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Senate Asks Federal Agencies to Preserve Records on Russia

Priebus says Flynn 'Wasn't Straight or Honest' 6:00

The bipartisan leadership of the Senate Intelligence Committee is requesting federal agencies preserve all records relevant to the committee's investigation into Russia's impact on the 2016 presidential election, a Senate aide confirmed to NBC News.

Republican Sen. Richard Burr of North Carolina and Democratic Sen. Mark Warner of Virginia sent the letters Friday as questions continue to surface about whether members of then-candidate Donald Trump's inner circle had contact with Moscow during the campaign. The letter itself and a list of recipients has not been released.

"That doesn't mean that there's anything there. It just means they need to do some things that satisfy their committee," White House Chief of Staff Reince Priebus said on NBC News' "Meet The Press" on Sunday.

"As long as they do their job, and we cooperate with them, they'll issue a report, and the report will say there's nothing there," he added.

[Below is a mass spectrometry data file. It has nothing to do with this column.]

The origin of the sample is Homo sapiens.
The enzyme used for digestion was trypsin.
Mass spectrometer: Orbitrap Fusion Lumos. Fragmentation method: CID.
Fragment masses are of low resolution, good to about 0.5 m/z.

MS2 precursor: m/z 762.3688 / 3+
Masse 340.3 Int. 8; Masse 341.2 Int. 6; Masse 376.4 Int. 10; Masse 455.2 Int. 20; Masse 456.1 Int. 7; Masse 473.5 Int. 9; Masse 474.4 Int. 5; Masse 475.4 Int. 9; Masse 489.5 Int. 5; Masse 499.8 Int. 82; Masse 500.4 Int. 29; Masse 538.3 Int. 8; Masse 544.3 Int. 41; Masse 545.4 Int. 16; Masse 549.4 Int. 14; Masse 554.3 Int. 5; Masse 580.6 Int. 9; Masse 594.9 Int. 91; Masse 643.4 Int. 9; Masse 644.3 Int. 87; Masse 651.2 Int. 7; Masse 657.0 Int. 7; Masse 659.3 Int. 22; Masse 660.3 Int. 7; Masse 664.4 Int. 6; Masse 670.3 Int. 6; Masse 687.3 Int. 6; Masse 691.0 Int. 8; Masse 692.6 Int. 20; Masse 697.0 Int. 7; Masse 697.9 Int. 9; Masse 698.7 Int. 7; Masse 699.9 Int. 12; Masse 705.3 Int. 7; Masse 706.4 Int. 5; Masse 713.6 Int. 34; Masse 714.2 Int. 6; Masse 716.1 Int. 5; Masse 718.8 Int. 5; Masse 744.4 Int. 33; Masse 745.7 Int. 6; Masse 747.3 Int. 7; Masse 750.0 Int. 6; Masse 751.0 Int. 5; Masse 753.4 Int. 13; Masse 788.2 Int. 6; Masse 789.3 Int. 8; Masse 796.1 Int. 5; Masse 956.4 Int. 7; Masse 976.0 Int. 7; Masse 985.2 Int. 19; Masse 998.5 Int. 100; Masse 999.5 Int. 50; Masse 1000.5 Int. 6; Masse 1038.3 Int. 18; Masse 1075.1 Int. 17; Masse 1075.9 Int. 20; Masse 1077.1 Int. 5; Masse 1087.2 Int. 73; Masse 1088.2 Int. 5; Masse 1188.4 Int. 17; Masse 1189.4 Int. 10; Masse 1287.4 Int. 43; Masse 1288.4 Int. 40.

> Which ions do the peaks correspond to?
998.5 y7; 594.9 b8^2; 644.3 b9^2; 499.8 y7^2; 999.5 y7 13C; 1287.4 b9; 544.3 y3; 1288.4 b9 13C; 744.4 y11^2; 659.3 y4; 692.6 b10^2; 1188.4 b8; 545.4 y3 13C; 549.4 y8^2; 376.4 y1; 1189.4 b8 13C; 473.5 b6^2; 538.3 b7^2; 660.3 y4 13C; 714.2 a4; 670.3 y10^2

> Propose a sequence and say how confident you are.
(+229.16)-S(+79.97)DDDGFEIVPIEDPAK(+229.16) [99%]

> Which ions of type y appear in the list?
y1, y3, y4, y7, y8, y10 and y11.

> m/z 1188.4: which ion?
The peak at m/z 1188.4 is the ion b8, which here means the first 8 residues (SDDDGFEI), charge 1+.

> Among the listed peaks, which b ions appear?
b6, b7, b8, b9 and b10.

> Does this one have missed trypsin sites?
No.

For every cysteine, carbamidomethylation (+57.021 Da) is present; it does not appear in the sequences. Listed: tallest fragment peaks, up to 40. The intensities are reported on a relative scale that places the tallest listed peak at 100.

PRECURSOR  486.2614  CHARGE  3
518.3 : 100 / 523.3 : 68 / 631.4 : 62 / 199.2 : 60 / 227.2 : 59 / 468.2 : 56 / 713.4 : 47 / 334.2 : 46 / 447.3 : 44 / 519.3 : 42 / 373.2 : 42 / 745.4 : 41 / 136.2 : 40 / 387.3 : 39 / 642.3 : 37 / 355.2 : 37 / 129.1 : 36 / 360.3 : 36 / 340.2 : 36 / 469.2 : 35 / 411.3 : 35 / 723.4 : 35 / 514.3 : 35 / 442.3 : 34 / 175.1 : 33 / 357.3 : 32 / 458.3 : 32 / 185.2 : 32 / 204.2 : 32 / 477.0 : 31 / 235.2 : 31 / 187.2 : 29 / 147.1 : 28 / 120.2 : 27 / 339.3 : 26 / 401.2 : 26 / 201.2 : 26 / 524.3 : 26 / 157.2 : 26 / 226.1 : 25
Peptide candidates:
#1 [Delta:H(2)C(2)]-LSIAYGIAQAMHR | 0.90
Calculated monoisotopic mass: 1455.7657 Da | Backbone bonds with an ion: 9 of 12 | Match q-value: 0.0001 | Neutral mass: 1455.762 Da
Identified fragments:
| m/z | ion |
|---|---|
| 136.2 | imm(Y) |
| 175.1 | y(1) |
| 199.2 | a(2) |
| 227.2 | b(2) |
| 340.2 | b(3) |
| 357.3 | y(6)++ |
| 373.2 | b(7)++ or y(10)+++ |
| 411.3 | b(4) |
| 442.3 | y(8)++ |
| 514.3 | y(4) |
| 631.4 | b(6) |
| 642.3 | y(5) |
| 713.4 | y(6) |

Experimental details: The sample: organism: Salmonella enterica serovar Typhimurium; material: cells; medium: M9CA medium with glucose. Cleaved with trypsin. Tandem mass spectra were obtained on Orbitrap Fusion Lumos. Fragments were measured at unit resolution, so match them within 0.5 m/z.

The letter was sent the same day FBI Director James Comey visited Capitol Hill to discuss Russia with lawmakers.

The Senate committee is currently working on a bipartisan investigation into Russia's interference in the 2016 election, an investigation that they have said will also include any interactions Trump staff had with Russian officials after the election. The New York Times reported Trump aides had constant contact with Russian officials throughout the campaign, a charge Priebus denied.

National Security Adviser Michael Flynn resigned last week after it was revealed he had misled Vice President Mike Pence and other top administration officials about conversations he had with the Russian ambassador to the United States after Trump's victory.